Published December 5, 2017
Have you ever felt like you have a dry mouth? Most people have this sensation from time to time but for a segment of the population this is an ongoing issue, the technical term for this is xerostomia. Dry mouth is fairly common and has been noted to occur in 20-30% of the general population with an increased prevalence of up to 50% of seniors.
Side effects of medications are the most common cause of dry mouth. The more medications a person is taking, the higher the risk they will suffer from a dry mouth. Other causes include Sjogren’s syndrome, mouth breathing, and the aging process itself.
So why does this matter? From a dental perspective, dry mouth is a concern because it can lead to increased number of cavities and more severe cavities in difficult locations such as the roots of teeth. Saliva typically helps clear the mouth of food and debris and decreases the stickiness of bacteria ridden plaque. Saliva also helps to lower the acidity in the mouth after eating. The acidity along with increased bacteria and food debris is a perfect scenario for cavity formation.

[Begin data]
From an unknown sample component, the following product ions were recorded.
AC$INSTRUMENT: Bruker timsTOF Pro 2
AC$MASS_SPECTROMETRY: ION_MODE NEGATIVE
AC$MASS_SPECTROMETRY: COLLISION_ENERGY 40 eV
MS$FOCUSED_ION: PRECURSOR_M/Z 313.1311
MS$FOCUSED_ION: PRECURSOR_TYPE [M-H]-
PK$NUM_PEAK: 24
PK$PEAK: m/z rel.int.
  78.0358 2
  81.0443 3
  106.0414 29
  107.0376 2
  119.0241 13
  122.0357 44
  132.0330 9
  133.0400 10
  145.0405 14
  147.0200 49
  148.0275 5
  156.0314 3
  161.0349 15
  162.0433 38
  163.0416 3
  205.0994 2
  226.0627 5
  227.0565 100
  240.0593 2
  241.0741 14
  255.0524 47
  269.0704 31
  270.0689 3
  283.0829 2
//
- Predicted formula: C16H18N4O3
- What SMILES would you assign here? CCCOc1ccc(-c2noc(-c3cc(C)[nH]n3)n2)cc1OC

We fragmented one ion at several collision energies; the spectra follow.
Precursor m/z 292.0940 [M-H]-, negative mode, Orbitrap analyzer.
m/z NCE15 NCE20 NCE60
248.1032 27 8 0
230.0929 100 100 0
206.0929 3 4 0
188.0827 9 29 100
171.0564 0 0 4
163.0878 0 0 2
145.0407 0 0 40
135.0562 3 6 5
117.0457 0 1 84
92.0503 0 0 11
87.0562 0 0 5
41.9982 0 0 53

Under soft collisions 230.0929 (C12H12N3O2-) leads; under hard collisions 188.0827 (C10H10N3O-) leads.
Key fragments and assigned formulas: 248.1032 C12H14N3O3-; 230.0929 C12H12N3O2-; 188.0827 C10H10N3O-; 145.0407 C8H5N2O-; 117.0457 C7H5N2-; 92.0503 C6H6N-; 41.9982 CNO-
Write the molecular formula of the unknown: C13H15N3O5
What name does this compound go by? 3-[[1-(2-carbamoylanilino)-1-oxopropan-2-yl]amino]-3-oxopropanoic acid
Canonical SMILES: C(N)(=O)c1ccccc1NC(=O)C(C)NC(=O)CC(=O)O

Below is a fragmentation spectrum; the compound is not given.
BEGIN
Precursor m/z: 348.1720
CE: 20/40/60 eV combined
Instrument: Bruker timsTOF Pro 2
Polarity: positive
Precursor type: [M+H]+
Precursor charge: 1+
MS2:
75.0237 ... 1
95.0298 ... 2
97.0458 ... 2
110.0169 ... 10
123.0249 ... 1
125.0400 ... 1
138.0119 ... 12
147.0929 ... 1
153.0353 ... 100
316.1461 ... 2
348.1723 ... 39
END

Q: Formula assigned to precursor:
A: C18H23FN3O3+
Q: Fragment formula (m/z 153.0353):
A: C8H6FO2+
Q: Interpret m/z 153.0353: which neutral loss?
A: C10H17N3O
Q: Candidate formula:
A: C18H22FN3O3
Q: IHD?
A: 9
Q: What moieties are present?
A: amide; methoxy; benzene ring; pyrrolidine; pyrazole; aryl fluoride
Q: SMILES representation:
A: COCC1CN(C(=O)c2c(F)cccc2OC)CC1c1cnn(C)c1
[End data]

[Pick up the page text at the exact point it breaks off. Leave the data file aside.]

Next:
Thankfully, there are options to help defend against the negative consequences of a dry mouth. First, sipping water throughout the day can help to keep the mouth moist. Water is the best choice of liquids due to the fact it will not increase the acidity of the mouth which leads to an increased risk of cavities.
There are several products on the market to help with dry mouth. Many companies now sell mouthwashes, gels, xylitol chewing gum, sprays and more. There is no perfect product out there, so the best bet is to try different products until you find one that is effective for you. Ask your dentist or pharmacist if you need help choosing products for dry mouth.
Prescription fluoride toothpaste is recommended for those at a high risk of cavities from a dry mouth. The high concentration toothpaste is either applied like regular toothpaste for most. But for those with aggressive tooth decay, special trays can be fabricated and worn with the fluoride placed inside to increase the contact time between the teeth and prescription toothpaste.
If you have dry mouth and are taking prescription medications, be sure to discuss any symptoms of a dry mouth with your physician in case they are able to alter medications you may take. Certain medications are more likely to cause dry mouth than others; sometimes your physician can switch to an alternate medication to lower this risk. Also, discuss with your physician if you have a combination of dry mouth and dry eyes. This may be a sign of Sjogren’s syndrome, an autoimmune disease most often affecting women.
Many people suffer with a dry mouth and don’t realize there are options. Hopefully the information above will give you a place to start to seek relief.